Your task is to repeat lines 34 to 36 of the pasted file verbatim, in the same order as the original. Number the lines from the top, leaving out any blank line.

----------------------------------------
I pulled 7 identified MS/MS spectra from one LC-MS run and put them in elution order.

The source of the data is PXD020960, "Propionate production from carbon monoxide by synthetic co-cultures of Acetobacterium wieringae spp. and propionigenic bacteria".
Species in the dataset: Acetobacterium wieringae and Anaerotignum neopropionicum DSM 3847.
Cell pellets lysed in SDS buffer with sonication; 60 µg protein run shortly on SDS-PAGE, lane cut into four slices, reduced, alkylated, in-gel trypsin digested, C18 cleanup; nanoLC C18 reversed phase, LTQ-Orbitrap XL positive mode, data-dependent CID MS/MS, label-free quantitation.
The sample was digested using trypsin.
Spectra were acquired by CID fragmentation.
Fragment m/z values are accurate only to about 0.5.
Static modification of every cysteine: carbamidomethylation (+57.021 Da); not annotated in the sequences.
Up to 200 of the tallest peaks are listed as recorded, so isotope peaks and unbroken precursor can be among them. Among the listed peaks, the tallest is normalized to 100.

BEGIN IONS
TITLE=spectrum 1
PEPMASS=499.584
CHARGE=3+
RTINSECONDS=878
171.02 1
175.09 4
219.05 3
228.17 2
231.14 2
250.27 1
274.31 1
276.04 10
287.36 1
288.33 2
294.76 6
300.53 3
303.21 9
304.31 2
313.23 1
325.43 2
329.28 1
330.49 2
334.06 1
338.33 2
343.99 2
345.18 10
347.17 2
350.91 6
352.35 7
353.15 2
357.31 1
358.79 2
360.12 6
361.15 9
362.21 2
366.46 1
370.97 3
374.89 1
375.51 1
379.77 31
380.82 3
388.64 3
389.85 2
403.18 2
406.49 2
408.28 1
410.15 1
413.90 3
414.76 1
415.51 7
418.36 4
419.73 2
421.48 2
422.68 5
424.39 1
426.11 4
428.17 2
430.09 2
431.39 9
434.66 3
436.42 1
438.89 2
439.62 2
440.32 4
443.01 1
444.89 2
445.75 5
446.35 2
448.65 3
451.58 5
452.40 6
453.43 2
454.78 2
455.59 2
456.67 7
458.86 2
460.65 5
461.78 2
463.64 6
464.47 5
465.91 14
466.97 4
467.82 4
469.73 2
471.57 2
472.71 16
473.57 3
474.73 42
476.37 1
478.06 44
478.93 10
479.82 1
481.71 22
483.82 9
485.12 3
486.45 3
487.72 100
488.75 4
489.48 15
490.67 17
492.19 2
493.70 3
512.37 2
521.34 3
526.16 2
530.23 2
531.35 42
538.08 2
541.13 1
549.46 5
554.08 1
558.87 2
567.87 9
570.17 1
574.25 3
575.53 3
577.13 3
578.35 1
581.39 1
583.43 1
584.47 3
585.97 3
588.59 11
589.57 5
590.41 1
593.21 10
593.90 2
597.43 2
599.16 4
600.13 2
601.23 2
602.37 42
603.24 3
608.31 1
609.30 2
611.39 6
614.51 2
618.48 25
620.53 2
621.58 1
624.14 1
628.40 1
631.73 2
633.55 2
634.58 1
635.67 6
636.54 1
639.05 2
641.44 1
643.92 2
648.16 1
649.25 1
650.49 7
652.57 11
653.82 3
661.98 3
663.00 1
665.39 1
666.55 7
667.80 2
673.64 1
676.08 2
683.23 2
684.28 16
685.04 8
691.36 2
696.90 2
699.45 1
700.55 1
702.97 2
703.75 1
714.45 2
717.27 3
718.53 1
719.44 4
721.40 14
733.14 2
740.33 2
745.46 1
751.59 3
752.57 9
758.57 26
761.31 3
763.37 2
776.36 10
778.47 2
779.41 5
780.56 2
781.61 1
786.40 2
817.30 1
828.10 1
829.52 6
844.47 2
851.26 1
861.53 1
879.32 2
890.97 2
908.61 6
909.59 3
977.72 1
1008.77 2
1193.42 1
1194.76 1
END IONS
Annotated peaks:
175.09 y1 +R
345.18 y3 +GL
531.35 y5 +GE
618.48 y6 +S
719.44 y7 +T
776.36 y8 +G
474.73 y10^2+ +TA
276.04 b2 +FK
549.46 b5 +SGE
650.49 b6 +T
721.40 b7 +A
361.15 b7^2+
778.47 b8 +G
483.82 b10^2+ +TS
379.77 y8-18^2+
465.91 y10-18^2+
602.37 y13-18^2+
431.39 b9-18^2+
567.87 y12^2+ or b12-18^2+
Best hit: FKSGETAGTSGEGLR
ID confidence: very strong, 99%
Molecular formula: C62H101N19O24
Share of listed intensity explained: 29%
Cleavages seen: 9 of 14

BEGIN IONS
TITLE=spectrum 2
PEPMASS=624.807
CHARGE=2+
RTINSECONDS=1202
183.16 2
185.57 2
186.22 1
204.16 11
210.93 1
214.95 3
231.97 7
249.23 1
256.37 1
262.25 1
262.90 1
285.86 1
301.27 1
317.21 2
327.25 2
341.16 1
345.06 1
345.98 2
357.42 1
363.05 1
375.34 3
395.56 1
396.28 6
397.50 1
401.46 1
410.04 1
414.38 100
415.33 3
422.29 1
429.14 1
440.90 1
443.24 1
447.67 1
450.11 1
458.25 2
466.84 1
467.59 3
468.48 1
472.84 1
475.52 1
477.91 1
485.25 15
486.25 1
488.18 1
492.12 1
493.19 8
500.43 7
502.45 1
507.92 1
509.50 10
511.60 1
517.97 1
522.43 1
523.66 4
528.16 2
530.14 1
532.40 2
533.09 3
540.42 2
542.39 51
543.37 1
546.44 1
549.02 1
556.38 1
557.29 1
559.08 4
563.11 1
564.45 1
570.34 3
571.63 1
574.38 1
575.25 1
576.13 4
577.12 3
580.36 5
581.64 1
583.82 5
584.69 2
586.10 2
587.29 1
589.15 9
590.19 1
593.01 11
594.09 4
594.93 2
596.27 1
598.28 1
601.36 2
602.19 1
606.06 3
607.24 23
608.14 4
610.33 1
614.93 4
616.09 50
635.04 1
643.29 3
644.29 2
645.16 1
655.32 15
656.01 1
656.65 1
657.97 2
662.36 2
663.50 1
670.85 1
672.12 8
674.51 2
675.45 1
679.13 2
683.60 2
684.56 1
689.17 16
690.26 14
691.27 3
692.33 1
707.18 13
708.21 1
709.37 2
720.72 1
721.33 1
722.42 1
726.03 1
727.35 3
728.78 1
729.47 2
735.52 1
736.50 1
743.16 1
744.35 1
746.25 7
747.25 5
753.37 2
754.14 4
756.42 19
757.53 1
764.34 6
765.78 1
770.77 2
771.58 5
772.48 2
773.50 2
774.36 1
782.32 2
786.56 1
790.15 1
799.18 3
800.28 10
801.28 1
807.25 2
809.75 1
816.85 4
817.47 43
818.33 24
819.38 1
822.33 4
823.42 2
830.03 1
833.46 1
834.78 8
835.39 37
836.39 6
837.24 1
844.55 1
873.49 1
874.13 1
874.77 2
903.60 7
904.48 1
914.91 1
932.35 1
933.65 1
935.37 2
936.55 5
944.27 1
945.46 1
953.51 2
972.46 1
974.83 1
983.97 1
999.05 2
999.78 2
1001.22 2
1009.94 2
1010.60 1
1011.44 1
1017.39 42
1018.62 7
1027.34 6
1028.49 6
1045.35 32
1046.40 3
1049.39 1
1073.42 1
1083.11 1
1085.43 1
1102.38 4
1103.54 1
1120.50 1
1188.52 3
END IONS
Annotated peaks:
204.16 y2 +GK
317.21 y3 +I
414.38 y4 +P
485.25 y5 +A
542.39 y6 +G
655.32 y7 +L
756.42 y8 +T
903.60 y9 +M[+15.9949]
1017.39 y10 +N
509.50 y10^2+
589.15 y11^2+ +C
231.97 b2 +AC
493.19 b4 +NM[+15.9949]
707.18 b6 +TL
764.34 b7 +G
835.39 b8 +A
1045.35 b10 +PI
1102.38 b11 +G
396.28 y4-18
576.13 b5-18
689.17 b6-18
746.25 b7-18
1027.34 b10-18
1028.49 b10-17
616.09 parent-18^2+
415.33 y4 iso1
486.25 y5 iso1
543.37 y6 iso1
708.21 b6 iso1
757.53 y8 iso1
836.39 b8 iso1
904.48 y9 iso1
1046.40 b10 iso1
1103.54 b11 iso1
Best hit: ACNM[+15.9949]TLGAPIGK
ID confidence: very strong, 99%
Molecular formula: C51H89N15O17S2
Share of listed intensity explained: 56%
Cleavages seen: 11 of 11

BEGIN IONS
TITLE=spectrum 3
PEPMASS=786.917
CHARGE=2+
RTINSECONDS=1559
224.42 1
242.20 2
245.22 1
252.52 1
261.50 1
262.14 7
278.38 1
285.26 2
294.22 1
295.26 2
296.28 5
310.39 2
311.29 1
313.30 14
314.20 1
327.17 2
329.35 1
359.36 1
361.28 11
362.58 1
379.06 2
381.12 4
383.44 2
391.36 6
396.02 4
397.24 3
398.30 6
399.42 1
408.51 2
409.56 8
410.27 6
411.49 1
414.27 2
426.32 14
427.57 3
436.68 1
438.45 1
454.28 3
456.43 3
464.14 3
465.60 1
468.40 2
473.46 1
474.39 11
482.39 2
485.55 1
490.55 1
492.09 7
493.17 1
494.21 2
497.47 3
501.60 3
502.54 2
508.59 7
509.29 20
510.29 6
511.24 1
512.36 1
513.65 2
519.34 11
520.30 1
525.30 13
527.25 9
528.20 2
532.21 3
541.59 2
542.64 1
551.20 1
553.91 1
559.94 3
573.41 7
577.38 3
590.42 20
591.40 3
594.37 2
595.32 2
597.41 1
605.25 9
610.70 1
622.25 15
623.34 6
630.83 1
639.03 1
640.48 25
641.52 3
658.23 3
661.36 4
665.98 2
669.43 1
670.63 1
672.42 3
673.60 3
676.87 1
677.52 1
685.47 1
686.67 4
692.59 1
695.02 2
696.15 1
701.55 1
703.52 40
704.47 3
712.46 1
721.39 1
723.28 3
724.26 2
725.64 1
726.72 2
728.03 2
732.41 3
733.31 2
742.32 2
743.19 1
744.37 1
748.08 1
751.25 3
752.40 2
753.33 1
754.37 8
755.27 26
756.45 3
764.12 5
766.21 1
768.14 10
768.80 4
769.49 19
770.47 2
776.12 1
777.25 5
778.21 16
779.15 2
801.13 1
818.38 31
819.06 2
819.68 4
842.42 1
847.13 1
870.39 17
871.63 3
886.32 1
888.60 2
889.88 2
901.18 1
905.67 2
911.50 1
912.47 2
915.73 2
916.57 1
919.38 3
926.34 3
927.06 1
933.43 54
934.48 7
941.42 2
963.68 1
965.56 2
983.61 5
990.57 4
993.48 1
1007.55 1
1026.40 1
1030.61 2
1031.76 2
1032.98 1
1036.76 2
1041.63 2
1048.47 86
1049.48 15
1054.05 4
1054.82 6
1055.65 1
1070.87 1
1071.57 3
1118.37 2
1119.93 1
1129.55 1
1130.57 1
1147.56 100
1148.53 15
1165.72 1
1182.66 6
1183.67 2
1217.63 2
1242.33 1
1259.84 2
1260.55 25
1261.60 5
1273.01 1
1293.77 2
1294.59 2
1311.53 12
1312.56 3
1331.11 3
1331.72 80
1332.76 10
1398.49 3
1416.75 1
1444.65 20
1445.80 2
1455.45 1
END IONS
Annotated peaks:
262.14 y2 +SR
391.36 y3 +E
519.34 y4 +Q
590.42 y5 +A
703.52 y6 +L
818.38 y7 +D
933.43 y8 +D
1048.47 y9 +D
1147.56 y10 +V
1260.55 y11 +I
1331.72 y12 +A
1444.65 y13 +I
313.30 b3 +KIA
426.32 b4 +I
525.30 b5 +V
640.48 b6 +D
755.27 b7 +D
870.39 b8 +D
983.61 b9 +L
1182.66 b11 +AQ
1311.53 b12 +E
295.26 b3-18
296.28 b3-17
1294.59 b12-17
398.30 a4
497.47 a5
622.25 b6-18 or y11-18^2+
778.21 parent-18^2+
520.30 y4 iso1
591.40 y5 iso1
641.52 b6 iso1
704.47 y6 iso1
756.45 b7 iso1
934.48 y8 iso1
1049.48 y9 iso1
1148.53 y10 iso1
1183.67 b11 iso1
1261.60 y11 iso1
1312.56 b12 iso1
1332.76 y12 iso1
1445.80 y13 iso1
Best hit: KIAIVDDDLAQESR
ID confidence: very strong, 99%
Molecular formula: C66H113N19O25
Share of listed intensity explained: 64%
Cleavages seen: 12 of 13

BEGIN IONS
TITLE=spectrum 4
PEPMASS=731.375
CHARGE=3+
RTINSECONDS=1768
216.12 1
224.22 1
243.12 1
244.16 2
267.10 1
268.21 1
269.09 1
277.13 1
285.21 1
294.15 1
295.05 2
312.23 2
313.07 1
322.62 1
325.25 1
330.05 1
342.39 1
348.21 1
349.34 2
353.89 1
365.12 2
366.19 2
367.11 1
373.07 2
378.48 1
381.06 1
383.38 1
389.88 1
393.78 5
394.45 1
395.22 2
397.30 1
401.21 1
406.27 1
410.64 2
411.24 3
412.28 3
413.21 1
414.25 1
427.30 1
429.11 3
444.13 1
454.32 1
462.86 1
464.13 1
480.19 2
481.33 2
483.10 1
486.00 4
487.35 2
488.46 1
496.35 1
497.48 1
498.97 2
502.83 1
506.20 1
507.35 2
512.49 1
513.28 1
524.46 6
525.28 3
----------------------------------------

338.33 2
343.99 2
345.18 10